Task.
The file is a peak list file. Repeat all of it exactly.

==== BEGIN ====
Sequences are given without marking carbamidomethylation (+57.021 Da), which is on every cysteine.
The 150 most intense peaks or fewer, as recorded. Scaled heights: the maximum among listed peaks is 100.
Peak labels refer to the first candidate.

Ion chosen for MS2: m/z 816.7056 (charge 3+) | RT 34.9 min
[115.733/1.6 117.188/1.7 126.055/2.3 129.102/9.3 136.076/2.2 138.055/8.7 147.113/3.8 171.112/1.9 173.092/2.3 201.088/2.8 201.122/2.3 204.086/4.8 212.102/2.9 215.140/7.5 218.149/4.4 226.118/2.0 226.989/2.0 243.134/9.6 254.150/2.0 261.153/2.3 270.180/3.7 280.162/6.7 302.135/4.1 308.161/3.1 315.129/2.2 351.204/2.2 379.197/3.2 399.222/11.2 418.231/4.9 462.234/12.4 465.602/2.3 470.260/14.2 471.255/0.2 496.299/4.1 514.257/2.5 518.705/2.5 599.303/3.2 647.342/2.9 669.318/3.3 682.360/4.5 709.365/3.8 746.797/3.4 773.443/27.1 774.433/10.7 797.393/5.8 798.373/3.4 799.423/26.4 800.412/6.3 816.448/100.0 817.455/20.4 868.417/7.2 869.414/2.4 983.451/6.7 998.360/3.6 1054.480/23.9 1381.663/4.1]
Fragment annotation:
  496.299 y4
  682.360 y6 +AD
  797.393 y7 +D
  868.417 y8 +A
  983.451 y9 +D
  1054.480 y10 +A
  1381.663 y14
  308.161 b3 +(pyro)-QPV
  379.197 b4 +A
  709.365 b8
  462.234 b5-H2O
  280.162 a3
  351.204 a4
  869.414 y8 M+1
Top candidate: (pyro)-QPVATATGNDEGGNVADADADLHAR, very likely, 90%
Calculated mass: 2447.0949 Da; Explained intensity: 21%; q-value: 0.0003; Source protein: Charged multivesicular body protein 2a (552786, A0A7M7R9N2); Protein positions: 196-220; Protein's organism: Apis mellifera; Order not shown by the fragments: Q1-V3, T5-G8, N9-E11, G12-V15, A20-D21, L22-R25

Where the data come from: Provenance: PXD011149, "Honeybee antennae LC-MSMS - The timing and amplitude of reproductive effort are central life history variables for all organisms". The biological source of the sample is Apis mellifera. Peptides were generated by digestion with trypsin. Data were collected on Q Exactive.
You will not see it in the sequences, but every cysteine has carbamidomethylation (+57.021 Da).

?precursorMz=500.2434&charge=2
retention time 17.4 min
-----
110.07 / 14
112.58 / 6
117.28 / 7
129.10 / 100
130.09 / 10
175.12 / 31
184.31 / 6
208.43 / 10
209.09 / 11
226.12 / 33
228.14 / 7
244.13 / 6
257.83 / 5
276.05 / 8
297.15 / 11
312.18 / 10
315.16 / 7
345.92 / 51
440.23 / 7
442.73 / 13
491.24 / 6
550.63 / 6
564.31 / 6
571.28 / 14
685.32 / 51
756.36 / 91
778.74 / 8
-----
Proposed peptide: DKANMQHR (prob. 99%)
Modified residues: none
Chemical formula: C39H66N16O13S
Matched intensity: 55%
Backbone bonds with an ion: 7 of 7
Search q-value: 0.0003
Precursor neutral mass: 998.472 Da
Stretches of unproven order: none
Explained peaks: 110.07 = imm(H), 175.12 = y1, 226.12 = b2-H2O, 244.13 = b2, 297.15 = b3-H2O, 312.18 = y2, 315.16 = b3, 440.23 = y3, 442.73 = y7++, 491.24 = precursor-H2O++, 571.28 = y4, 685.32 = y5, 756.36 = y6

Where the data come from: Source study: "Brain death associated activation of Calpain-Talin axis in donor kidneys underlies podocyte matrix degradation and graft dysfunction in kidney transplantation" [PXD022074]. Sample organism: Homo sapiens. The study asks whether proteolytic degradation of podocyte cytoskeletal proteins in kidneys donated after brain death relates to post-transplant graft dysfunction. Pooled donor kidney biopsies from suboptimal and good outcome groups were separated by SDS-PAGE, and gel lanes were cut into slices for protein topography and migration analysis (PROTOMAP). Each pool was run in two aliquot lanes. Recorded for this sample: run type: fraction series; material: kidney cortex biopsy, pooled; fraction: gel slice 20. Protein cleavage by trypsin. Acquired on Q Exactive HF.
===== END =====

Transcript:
Sequences are given without marking carbamidomethylation (+57.021 Da), which is on every cysteine.
The 150 most intense peaks or fewer, as recorded. Scaled heights: the maximum among listed peaks is 100.
Peak labels refer to the first candidate.

Ion chosen for MS2: m/z 816.7056 (charge 3+) | RT 34.9 min
[115.733/1.6 117.188/1.7 126.055/2.3 129.102/9.3 136.076/2.2 138.055/8.7 147.113/3.8 171.112/1.9 173.092/2.3 201.088/2.8 201.122/2.3 204.086/4.8 212.102/2.9 215.140/7.5 218.149/4.4 226.118/2.0 226.989/2.0 243.134/9.6 254.150/2.0 261.153/2.3 270.180/3.7 280.162/6.7 302.135/4.1 308.161/3.1 315.129/2.2 351.204/2.2 379.197/3.2 399.222/11.2 418.231/4.9 462.234/12.4 465.602/2.3 470.260/14.2 471.255/0.2 496.299/4.1 514.257/2.5 518.705/2.5 599.303/3.2 647.342/2.9 669.318/3.3 682.360/4.5 709.365/3.8 746.797/3.4 773.443/27.1 774.433/10.7 797.393/5.8 798.373/3.4 799.423/26.4 800.412/6.3 816.448/100.0 817.455/20.4 868.417/7.2 869.414/2.4 983.451/6.7 998.360/3.6 1054.480/23.9 1381.663/4.1]
Fragment annotation:
  496.299 y4
  682.360 y6 +AD
  797.393 y7 +D
  868.417 y8 +A
  983.451 y9 +D
  1054.480 y10 +A
  1381.663 y14
  308.161 b3 +(pyro)-QPV
  379.197 b4 +A
  709.365 b8
  462.234 b5-H2O
  280.162 a3
  351.204 a4
  869.414 y8 M+1
Top candidate: (pyro)-QPVATATGNDEGGNVADADADLHAR, very likely, 90%
Calculated mass: 2447.0949 Da; Explained intensity: 21%; q-value: 0.0003; Source protein: Charged multivesicular body protein 2a (552786, A0A7M7R9N2); Protein positions: 196-220; Protein's organism: Apis mellifera; Order not shown by the fragments: Q1-V3, T5-G8, N9-E11, G12-V15, A20-D21, L22-R25

Where the data come from: Provenance: PXD011149, "Honeybee antennae LC-MSMS - The timing and amplitude of reproductive effort are central life history variables for all organisms". The biological source of the sample is Apis mellifera. Peptides were generated by digestion with trypsin. Data were collected on Q Exactive.
You will not see it in the sequences, but every cysteine has carbamidomethylation (+57.021 Da).

?precursorMz=500.2434&charge=2
retention time 17.4 min
-----
110.07 / 14
112.58 / 6
117.28 / 7
129.10 / 100
130.09 / 10
175.12 / 31
184.31 / 6
208.43 / 10
209.09 / 11
226.12 / 33
228.14 / 7
244.13 / 6
257.83 / 5
276.05 / 8
297.15 / 11
312.18 / 10
315.16 / 7
345.92 / 51
440.23 / 7
442.73 / 13
491.24 / 6
550.63 / 6
564.31 / 6
571.28 / 14
685.32 / 51
756.36 / 91
778.74 / 8
-----
Proposed peptide: DKANMQHR (prob. 99%)
Modified residues: none
Chemical formula: C39H66N16O13S
Matched intensity: 55%
Backbone bonds with an ion: 7 of 7
Search q-value: 0.0003
Precursor neutral mass: 998.472 Da
Stretches of unproven order: none
Explained peaks: 110.07 = imm(H), 175.12 = y1, 226.12 = b2-H2O, 244.13 = b2, 297.15 = b3-H2O, 312.18 = y2, 315.16 = b3, 440.23 = y3, 442.73 = y7++, 491.24 = precursor-H2O++, 571.28 = y4, 685.32 = y5, 756.36 = y6

Where the data come from: Source study: "Brain death associated activation of Calpain-Talin axis in donor kidneys underlies podocyte matrix degradation and graft dysfunction in kidney transplantation" [PXD022074]. Sample organism: Homo sapiens. The study asks whether proteolytic degradation of podocyte cytoskeletal proteins in kidneys donated after brain death relates to post-transplant graft dysfunction. Pooled donor kidney biopsies from suboptimal and good outcome groups were separated by SDS-PAGE, and gel lanes were cut into slices for protein topography and migration analysis (PROTOMAP). Each pool was run in two aliquot lanes. Recorded for this sample: run type: fraction series; material: kidney cortex biopsy, pooled; fraction: gel slice 20. Protein cleavage by trypsin. Acquired on Q Exactive HF.